James Snell is a writer whose work has appeared in numerous international publications including The Telegraph, Prospect, National Review, NOW News, Middle East Eye and History Today.
In-depth: Four years after the liberation of Raqqa from the Islamic State, the SDF in Syria's northeast has become a begrudgingly tolerated occupier for many residents.
Analysis: Syria's fraudulent election may represent an opportunity for some states to turn tacit acceptance of Assad's survival into support.
As the Uighur people endure state-sponsored genocide by the Chinese government, we examine the complicity of Western organisations in forced labour practices, and the relative failure of boycott attempts.
Comment: If Biden does not acknowledge the failures of the past, and tasks his team with reinstating the status quo, a better result can hardly be expected, writes James Snell.
Comment: Deceit has characterised the Syrian regime's response to the pandemic, while the international community takes false regime numbers at face value, writes James Snell.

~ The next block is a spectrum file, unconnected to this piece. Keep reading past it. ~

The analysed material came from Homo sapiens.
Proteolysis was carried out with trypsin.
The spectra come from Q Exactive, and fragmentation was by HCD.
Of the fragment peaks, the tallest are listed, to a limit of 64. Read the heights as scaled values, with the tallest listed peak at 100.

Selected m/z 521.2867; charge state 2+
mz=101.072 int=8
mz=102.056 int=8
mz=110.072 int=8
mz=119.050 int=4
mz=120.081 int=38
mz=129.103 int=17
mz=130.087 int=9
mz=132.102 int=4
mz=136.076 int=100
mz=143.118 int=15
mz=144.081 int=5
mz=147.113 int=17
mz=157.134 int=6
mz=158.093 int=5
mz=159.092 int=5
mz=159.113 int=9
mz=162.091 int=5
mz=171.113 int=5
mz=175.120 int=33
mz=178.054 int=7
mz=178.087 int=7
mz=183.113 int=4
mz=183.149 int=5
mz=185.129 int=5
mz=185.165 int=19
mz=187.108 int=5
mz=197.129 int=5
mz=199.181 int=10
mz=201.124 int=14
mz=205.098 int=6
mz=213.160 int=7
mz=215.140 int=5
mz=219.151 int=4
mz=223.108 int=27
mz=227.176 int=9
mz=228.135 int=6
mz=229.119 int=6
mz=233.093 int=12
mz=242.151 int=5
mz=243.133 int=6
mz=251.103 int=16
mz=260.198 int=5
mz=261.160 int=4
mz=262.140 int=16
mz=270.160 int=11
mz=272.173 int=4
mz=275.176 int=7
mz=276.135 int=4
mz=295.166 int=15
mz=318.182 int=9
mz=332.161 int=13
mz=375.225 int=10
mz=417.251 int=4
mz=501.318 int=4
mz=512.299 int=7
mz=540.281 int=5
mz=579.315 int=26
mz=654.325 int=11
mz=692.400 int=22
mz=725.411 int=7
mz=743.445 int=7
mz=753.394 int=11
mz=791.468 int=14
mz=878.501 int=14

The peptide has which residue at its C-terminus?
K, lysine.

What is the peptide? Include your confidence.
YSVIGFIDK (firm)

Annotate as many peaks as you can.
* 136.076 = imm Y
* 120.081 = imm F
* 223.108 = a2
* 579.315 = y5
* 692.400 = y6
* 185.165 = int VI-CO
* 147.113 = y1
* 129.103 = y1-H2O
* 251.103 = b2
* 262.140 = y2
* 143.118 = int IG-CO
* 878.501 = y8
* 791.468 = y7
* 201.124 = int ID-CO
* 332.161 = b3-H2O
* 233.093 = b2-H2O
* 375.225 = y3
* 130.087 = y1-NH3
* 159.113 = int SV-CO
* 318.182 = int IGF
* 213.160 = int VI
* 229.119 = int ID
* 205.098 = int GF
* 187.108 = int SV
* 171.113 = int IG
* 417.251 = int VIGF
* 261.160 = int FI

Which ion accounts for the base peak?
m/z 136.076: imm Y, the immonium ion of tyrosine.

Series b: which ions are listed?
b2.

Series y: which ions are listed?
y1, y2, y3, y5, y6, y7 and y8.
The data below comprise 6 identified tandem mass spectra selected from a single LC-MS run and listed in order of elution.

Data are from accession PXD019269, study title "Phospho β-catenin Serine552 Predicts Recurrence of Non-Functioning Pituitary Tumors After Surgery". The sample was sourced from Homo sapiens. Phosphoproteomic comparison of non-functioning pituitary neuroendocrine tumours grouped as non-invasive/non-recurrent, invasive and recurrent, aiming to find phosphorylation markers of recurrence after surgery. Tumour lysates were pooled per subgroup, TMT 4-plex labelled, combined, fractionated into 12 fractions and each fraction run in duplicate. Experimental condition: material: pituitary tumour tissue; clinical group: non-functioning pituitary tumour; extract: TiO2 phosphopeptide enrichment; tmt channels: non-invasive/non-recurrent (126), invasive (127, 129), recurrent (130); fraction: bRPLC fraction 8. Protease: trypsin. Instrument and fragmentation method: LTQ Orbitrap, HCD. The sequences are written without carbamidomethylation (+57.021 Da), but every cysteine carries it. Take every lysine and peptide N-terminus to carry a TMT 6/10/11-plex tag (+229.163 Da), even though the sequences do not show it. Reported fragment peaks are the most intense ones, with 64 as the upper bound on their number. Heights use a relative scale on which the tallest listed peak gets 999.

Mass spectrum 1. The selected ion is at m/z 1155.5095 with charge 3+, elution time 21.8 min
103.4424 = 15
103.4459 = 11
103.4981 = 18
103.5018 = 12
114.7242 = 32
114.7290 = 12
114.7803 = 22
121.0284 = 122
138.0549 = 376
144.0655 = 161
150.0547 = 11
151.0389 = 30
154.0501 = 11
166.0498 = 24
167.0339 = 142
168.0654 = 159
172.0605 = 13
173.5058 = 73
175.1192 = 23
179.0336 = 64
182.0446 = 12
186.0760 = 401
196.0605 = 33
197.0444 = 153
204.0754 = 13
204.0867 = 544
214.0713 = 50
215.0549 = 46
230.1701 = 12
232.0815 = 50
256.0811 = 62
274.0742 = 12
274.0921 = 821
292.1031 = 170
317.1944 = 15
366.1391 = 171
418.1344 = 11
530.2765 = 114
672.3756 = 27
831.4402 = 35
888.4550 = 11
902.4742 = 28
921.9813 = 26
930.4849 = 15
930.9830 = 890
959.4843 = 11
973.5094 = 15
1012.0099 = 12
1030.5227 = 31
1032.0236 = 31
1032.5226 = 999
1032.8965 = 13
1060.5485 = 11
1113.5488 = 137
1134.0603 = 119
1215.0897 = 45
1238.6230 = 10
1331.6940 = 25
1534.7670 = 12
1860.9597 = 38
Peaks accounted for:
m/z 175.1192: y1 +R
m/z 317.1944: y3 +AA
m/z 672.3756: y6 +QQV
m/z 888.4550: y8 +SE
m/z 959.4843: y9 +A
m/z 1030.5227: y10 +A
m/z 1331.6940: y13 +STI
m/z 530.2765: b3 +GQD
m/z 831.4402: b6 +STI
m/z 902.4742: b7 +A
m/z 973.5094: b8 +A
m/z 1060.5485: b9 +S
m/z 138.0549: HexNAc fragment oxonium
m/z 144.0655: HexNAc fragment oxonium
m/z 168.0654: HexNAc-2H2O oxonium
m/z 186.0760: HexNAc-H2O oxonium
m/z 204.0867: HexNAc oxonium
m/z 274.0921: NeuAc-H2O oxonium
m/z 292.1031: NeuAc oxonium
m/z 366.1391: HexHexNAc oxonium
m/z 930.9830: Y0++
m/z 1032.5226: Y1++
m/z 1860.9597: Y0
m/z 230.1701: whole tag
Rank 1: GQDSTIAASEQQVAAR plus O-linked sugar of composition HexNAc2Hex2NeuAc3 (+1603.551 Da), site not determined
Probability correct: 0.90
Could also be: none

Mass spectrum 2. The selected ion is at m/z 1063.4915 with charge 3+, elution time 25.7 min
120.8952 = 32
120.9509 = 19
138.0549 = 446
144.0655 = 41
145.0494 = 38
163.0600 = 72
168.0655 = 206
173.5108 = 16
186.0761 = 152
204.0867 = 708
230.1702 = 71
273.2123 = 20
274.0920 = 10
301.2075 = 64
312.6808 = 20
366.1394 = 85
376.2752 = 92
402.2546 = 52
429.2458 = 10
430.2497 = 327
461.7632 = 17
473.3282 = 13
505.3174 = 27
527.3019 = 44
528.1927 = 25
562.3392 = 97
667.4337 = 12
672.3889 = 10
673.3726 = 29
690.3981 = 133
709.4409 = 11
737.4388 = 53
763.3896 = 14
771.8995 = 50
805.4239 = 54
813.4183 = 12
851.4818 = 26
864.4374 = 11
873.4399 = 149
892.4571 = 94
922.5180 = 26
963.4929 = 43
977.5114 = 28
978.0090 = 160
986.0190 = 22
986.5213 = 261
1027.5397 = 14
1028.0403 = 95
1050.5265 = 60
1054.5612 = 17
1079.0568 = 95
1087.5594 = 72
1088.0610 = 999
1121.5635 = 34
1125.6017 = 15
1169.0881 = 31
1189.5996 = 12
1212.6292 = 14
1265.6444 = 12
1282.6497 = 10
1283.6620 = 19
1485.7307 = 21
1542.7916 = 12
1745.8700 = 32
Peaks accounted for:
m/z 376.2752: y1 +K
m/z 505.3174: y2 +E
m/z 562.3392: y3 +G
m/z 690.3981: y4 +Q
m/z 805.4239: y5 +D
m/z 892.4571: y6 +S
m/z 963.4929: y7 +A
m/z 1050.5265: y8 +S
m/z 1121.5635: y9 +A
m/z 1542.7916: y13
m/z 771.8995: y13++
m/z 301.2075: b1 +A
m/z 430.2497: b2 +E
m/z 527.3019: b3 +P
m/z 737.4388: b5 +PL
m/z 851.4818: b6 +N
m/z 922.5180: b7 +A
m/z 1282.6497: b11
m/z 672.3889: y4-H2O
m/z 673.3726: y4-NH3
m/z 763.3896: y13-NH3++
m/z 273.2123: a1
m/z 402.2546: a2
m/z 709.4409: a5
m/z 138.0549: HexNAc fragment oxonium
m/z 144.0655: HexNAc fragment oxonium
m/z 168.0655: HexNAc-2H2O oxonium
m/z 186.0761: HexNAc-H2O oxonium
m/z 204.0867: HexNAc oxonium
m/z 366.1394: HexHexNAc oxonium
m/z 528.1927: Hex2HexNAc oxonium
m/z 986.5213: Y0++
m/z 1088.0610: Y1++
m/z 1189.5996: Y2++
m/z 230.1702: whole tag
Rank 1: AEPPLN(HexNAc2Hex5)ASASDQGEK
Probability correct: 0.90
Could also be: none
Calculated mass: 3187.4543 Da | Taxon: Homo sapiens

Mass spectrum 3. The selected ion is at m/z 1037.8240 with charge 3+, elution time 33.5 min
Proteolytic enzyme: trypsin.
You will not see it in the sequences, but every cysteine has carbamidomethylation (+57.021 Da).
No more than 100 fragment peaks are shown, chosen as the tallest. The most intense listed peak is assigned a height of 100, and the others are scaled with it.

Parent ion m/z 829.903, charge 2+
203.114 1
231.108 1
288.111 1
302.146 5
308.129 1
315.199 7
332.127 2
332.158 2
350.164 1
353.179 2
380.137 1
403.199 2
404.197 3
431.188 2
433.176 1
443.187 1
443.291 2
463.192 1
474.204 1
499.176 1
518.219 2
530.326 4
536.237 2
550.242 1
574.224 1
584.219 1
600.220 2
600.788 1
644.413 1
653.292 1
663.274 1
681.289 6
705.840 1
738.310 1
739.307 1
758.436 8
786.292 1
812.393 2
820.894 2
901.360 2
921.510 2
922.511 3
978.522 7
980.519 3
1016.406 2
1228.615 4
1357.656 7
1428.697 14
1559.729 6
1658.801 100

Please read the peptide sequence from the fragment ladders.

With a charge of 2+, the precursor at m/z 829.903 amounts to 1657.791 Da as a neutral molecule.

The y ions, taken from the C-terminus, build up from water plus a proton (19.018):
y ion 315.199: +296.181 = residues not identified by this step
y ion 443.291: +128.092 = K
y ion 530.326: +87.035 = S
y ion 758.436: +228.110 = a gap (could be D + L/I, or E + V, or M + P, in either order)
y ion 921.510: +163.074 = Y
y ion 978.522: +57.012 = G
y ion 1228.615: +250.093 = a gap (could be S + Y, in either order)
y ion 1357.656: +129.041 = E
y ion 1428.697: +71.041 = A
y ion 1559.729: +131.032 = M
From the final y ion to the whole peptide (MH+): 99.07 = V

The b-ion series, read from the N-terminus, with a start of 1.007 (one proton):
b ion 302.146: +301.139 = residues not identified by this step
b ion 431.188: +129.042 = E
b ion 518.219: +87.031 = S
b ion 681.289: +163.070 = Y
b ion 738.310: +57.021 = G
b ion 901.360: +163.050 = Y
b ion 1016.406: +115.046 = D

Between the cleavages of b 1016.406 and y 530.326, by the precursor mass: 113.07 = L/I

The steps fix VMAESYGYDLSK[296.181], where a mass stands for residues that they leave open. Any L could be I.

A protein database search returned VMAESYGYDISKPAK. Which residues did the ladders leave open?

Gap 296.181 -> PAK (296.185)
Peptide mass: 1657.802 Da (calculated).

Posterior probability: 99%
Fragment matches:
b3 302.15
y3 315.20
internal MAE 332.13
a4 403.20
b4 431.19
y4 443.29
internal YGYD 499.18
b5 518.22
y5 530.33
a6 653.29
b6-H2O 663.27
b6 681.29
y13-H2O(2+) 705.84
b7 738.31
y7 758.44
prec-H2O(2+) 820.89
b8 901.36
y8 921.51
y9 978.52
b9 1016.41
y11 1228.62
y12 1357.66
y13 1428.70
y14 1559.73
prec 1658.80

Comment: UK sanctions on Saudi and Russian individuals are encouraging but will do little to the punish the regimes that allowed these abuses to happen, writes James Snell.
Comment: Transplanted to fight in another civil conflict, Syrian soldiers are finding themselves on opposing sides of Libya's crowded battlefield, writes James Snell.
Comment: For the Chinese people, and Uighurs in particular, coronavirus has become the pretext for increased state surveillance and harassment, writes James Snell.
Book Club: Ben Hubbard tells the gripping story of how Saudi Arabia's mercurial ruler rose to power - a prince who would be king.
Comment: Unless something fundamental changes in Turkey's and the world's approach, a renewed refugee crisis will reach Europe's shores, writes James Snell.